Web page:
Saturday 27 August 2016

Colm O'Rourke: Penny-pinching on expenses will cost more than cash

Suggestions that people are making money out of the GAA are an insult, writes Colm O'Rourke

Published 04/03/2012 | 05:00

We live in strange and uncertain times. Many of the old certainties have collapsed but tax is ever-present and an increasing burden.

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Now the GAA has been dragged into the manure to a much greater extent than could ever have been envisaged. Apart from the scrutiny of referees, the net has widened to take in anybody getting a few quid for services rendered, like people working on stiles at games, expenses to officials, players, managers, stewards and a host of others who keep the games ticking over.

The first problem I have with this is that it immediately assumes that people are getting money for some or all of these jobs. This is far from the reality. I have written on several occasions about payments to managers and feel that the whole thing at county level is completely sensationalised. Only a few are getting anything out of it and it is an insult to the vast majority of people in all sections of the GAA who work for their community for no other reason than wanting to give something back. The Revenue Commissioners listing these people gives the impression of an army of workers who are on the take.

If all these new regulations are implemented in full, it will give rise to a whole new level of bureaucracy and the GAA at all levels will have to hire a small army of their own to process the new expenses forms. In most respects it is a completely self-defeating exercise.

The best example of that is with referees. Last week it appeared as if they were about to jump ship in Wexford and Longford on the basis that the hassle involved in the new regime would make the situation intolerable. Imagine the prospect of sitting down with the referee at the end of every match, having to lodge an official expense sheet and then he gets just over €13 as a flat fee.

I know referees can make a nice few quid over the summer if they are willing to do matches every night of the week, but the simple system of the referee getting paid after the game is still the best way. If they down tools there will be chaos. Referees are like mothers -- they're only missed when they're gone.

On the pitches, the state of chassis continues. The loss of home advantage is the new deterrent for counties whose players have become involved in melees. While this is better than fines, it is still not an answer. The only thing that works is the suspension of players and taking away home advantage from a team is patently unfair in that it immediately confers an advantage on other counties. Laois is the obvious example here. If Cork have to play their home game against Laois in Portlaoise, then Laois will have five home games.

That is unfair to other counties in the divisions who have had no disciplinary issues in their games but are unlucky not to be playing either Cork or Monaghan in the next round. When Kildare and Armagh realised an appeal against a fine would probably cost them a home gate, they decided to stomach the five grand fine.

It would never happen in the GAA, of course, that either of those counties would make an adjustment to their gate returns to compensate for those silly fines and still hold on to a home game as the balance of advantage lies heavily with teams on their own patch. It appears, too, that some of the counties are not happy to benefit from the misfortune of others. There but for the grace of God go I, they must be saying. Louth's Peter Fitzpatrick has already expressed unease at Louth getting their away match against Monaghan at home and has talked about a neutral venue as being fairer.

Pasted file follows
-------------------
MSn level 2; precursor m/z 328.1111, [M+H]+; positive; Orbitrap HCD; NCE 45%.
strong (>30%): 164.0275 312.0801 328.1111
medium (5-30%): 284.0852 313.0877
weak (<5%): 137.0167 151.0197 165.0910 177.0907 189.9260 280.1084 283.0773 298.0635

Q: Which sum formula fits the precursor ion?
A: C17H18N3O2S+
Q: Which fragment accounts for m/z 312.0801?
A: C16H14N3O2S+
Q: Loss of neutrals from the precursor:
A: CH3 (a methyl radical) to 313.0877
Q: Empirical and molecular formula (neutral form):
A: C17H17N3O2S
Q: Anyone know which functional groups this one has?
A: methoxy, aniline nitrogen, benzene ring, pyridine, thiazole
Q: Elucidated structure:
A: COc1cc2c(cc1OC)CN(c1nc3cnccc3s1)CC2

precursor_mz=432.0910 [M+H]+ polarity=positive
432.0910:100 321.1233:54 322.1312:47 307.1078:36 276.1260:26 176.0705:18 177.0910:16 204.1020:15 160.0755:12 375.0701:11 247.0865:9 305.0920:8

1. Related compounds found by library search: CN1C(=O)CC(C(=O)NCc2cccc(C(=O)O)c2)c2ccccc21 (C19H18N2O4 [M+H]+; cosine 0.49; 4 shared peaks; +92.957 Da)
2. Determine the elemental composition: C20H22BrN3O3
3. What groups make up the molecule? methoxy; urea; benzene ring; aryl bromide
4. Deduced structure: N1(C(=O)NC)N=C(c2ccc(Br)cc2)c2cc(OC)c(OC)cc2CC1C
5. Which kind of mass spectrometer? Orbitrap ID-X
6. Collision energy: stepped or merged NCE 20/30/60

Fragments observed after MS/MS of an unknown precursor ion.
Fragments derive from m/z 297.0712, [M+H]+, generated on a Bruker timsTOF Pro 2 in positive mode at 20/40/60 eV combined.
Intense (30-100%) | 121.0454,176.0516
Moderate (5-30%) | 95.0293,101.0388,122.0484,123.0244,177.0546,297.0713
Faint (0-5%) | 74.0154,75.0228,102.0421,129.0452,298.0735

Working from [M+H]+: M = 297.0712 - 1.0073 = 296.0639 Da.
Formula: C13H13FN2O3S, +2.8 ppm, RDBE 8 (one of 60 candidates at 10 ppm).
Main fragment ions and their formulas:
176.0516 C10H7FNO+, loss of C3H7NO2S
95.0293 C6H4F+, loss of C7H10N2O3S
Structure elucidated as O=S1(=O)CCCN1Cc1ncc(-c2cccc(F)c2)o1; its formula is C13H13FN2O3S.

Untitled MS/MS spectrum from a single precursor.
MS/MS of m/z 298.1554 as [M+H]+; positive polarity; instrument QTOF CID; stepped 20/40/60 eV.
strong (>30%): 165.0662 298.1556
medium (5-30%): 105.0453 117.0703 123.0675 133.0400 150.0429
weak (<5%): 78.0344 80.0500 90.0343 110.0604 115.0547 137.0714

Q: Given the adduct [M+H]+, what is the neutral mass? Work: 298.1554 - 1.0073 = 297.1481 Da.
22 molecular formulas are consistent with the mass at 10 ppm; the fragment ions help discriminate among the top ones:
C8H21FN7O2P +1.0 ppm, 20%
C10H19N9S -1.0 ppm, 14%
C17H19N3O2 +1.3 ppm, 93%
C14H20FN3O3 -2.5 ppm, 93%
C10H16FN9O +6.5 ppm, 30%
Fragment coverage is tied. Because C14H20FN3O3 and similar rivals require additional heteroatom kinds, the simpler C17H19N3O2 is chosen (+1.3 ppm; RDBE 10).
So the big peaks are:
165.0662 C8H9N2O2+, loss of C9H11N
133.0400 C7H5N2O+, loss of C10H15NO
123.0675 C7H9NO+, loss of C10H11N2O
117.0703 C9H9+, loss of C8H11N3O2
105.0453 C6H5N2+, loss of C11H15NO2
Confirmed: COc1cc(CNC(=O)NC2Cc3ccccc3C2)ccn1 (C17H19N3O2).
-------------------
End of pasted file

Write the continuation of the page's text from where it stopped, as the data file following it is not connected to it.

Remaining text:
All of this is distracting attention from the matches. With the rugby re-arranged for today, it was fortunate that a lot of matches were fixed for last night as today's attendances will certainly be affected. A bit of quick or even slow thinking would have helped here; a switch from this afternoon to yesterday or a change of time today could benefit all.

Of course this would not suit those who feel the GAA should take on the world and forget about compromise, but being a small fish in a big sporting pond demands flexibility. Players in general would not complain if games were switched to Saturday. They could enjoy a night out, a lie-in today and a chance to put the feet up and watch other codes on TV.

And some day soon the GAA will put a League match on a Thursday or Friday between neighbouring counties and it will attract a huge crowd and somebody of great importance will ask "why did we not think of this earlier?"

Last Wednesday night, I was in Gracefield outside Portarlington for the Leinster under 21 game between Meath and Offaly. There was a very healthy crowd and a great atmosphere, even though it meant a good bit of travelling for the Meath supporters. The point is that midweek games are very attractive and should be tried at senior level.

Incidentally, the game in Gracefield was an example of efficiency by all involved in the Gracefield club and county board officials. And I can guarantee the Revenue Commissioners that they were not getting paid either. Has anyone who works at high levels in that organisation ever heard of pride in your own place?

The big games today in the top division are between Down and Kerry and Donegal and Cork. Because of the journeys involved these games should have been pencilled in for yesterday afternoon or under lights. It is a long way home this evening and I hope that all the players fill out their expense sheets properly and don't look for anything other than burning the tyres off their cars.

Hopefully, I can get back to writing about football matches again soon.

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